Now open for entries for its 3rd year, the Ashurst Emerging Artist Prize 2017, supported by Cass Art, has become an established prize while still offering support to all entrants with free informative talks and networking events, as well as promotion on social media channels. We interviewed the winner of the 2016 Prize, Mirjam Siim, on her art, why she loves watercolours and what’s next. You can find out how to enter this year’s prize below.
Tell us about yourself and your art.
I was born and raised in Tallinn, Estonia. I have a degree from Tartu Art College, Estonia, which included a year at the University of Porto, Portugal and I currently reside in Porto working in illustration, (wall) painting, product design and jewellery.
I have a diverse repertoire that covers street art, illustration and graphic design without fully containing itself in one style of making or the other. I take inspiration from urban life in Porto and my admiration of classical novelists such as Aldous Huxley and Lewis Carroll. Having a background in graphic design, I've also worked on mobile apps, produced two of my own typefaces and drawn countless illustrations for articles, books, poems and short stories.
Much of my practice to date has taken a narrative format with different series that bring stories to life. Streets and bridges become repositories for expressive narratives. My growing body of illustrations is replete with symbols, places, and narratives that oftentimes concern people of Portugal. Meanwhile, my portraiture deals with a prismatic spectrum of human emotions and interactions while maintaining a signature stylistic integrity.
Why do you focus on watercolour painting?
I have used a variety of mediums throughout the years, but my favourite has always been watercolour. There are several reasons for it - usually when I start with a painting, I do not have a strict plan for the outcome - I like to improvise and in this way watercolour is very helpful with its fluidity and unpredictability. Another reason is very practical - I have always been travelling around a lot and watercolours are the most compact paints to carry around with me. The same with the paper - it is easier to transport then canvases, etc. The paper which I prefer to use usually has a light texture and has a yellow/creamy tone. But all in all I have had different periods when I prefer different techniques and also different colour palettes. It seems to depend of the country I stay at also - while living in Estonia or England I did a lot of black and white/minimum colour works, whilst while living in Spain or Portugal I tend to use more colours. My favourite tones at the moment are turquoise and ochre.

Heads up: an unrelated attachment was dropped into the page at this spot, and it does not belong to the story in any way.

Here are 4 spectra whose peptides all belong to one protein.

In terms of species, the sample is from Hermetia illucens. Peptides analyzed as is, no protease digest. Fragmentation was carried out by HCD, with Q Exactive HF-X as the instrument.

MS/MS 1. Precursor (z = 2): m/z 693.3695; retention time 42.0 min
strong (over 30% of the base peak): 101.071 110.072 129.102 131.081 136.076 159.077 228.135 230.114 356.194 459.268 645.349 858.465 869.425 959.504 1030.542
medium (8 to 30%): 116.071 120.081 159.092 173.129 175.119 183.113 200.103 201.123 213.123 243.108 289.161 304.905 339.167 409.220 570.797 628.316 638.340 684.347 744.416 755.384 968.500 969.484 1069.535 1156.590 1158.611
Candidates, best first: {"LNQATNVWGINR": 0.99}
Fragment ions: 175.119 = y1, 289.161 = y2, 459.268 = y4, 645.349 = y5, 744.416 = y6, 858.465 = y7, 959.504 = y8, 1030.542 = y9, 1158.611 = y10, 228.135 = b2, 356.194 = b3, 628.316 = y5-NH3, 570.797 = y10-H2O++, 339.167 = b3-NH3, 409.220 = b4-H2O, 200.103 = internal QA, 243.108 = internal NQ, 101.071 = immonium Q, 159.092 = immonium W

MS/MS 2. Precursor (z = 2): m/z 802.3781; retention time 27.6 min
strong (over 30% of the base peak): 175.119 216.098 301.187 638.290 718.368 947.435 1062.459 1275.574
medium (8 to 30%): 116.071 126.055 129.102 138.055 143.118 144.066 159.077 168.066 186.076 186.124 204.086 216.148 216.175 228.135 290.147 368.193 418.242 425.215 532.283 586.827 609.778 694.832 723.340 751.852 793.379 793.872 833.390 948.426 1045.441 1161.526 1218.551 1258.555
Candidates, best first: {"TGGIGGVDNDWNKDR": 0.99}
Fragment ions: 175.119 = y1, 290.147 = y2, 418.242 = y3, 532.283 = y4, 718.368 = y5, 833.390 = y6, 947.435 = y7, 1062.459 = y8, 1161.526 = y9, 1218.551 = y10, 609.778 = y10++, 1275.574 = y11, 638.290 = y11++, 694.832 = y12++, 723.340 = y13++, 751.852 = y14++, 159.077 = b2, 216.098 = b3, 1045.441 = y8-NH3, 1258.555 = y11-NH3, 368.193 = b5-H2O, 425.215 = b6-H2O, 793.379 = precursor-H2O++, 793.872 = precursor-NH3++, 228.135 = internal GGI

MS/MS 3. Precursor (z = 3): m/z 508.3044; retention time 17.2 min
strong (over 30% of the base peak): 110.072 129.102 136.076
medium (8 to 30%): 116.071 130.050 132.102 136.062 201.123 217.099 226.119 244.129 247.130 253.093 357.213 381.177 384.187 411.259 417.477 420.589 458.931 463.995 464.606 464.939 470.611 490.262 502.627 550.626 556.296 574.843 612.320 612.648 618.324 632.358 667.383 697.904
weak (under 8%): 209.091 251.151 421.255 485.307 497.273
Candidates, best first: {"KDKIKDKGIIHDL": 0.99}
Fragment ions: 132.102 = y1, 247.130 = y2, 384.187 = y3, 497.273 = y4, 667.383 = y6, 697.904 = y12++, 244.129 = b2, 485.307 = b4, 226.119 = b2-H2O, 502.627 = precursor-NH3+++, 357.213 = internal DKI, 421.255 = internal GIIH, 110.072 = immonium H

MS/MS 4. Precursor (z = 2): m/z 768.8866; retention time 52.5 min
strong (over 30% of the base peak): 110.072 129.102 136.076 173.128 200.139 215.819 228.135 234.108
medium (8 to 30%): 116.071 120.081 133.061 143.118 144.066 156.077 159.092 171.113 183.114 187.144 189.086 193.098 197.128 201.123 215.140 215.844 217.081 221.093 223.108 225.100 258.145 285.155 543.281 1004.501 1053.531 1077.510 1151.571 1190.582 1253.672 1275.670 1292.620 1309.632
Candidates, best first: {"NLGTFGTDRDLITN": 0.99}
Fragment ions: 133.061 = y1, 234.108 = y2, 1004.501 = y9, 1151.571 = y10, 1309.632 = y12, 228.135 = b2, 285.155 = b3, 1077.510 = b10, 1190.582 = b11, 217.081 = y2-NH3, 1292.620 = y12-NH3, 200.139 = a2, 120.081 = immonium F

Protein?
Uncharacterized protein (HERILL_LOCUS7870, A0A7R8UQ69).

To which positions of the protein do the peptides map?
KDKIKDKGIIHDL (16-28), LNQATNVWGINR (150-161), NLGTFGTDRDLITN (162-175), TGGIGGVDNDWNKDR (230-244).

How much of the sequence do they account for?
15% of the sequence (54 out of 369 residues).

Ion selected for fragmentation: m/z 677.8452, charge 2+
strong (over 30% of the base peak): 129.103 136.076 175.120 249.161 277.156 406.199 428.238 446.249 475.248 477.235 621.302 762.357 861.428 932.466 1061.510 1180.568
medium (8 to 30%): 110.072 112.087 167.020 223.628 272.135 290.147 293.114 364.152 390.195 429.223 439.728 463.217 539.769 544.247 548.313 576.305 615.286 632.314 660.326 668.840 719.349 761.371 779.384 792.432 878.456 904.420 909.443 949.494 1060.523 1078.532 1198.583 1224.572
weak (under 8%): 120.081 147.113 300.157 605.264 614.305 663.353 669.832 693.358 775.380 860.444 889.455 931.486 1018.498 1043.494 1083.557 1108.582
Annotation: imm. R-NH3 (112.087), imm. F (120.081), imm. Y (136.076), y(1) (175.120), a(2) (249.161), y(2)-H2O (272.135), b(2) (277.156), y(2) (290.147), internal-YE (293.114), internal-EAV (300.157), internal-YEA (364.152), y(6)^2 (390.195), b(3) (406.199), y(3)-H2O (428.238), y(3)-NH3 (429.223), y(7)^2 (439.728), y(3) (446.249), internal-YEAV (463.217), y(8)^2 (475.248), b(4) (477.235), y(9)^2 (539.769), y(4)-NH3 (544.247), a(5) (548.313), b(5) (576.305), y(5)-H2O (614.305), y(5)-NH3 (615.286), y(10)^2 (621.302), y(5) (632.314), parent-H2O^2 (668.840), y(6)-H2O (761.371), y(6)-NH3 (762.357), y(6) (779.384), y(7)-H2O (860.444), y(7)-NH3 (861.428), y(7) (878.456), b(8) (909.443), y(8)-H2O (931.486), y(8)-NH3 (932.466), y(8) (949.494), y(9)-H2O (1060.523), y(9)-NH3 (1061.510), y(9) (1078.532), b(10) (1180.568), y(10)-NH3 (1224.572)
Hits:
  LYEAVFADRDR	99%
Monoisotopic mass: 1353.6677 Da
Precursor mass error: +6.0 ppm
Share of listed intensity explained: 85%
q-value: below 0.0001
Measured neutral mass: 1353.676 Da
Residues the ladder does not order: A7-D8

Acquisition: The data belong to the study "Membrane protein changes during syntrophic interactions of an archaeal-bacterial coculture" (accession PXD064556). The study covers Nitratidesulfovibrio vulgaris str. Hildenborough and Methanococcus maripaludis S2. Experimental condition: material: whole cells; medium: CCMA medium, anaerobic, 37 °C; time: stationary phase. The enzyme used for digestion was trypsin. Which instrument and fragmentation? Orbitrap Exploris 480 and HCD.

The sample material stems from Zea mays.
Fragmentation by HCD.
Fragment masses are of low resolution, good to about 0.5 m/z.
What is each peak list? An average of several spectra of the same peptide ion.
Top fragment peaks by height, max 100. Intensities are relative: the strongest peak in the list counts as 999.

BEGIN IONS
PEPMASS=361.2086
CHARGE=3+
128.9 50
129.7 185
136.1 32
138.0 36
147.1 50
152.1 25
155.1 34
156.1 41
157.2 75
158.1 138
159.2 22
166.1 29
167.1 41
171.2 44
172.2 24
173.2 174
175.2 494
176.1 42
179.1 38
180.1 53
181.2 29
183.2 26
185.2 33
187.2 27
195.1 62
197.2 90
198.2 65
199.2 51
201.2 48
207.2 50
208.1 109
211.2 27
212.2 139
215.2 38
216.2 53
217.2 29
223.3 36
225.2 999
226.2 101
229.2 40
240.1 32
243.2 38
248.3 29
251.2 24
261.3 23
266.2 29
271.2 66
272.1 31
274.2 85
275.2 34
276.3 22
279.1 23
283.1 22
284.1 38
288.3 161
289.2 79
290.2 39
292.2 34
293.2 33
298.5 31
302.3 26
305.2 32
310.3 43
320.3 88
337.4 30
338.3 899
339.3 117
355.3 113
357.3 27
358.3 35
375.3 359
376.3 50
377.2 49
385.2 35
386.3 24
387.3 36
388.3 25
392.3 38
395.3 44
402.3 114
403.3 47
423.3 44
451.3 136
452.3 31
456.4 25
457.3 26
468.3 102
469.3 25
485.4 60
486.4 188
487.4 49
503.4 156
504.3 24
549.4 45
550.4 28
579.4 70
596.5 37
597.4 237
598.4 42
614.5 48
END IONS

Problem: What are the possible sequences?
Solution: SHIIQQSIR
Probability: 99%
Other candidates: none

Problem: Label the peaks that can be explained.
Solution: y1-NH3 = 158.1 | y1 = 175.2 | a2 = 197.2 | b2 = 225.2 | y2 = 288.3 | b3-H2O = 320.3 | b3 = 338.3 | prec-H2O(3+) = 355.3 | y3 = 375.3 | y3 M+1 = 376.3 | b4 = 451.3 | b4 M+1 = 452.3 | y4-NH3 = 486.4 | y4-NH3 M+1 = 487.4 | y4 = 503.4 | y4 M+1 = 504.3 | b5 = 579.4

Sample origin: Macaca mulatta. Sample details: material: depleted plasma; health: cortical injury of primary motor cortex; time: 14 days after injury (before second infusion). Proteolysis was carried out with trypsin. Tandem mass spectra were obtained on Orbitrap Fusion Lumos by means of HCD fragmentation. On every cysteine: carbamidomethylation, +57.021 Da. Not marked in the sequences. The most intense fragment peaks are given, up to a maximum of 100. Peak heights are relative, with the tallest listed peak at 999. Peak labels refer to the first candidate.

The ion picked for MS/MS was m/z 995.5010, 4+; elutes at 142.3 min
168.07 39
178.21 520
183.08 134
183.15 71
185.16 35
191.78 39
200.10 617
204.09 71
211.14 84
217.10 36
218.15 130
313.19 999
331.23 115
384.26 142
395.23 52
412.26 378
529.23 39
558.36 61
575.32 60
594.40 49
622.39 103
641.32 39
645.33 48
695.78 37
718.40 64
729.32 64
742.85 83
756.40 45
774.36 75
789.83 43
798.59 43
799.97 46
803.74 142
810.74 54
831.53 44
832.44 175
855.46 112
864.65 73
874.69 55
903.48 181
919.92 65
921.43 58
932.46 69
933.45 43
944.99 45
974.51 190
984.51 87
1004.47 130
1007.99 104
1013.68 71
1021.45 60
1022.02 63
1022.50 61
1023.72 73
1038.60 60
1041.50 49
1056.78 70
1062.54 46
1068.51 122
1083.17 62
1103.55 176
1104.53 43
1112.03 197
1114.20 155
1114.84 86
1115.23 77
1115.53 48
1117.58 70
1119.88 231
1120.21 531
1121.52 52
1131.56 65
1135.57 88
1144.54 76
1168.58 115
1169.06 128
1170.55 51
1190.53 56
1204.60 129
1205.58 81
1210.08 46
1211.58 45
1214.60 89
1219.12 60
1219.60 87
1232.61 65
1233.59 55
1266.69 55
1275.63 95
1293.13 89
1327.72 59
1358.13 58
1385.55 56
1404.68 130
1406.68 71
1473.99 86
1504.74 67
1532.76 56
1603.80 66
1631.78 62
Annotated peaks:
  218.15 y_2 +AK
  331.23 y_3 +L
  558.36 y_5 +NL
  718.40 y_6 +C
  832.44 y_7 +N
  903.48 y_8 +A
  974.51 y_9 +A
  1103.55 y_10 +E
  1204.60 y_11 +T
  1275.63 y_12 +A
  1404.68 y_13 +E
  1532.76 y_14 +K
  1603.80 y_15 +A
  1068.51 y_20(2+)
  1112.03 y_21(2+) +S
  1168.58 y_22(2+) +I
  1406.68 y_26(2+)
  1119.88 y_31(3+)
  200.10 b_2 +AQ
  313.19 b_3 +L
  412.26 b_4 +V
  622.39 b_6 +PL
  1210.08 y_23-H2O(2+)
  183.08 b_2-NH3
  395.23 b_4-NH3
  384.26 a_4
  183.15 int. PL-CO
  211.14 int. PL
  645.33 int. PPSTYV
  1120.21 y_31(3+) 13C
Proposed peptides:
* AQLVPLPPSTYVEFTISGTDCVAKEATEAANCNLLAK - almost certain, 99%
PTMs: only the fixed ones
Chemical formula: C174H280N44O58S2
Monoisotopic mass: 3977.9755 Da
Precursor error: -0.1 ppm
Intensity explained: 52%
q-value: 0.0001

Why did you enter the Ashurst Emerging Artist Prize?
I found out about the Ashurst Emerging Artists Prize a few years ago. I had met one of the organisers, Conrad Carvalho, by a coincidence briefly before. For a few summers I was working in London and on my time off I went to the city, laid down my artwork and sold it on the streets to save up some money for my studies. One evening after I had finished doing that, I was having a chat with a friend of mine in the centre, holding my paintings under my arm. At some point Conrad passed us, but after 20 meters or so turned back, to ask if the paintings I am carrying are mine. I said that they are and by his request showed the rest of them. He was somewhat impressed, so we exchanged contacts for possible future collaboration. That lead to him recommending to participate in the Ashurst Emerging Artists Prize, which I did not manage to do during the first year, as I was too busy with my last year at university. The second year I decided to participate, just to see how it goes. I never expected to win the prize, but was extremely happy when I did.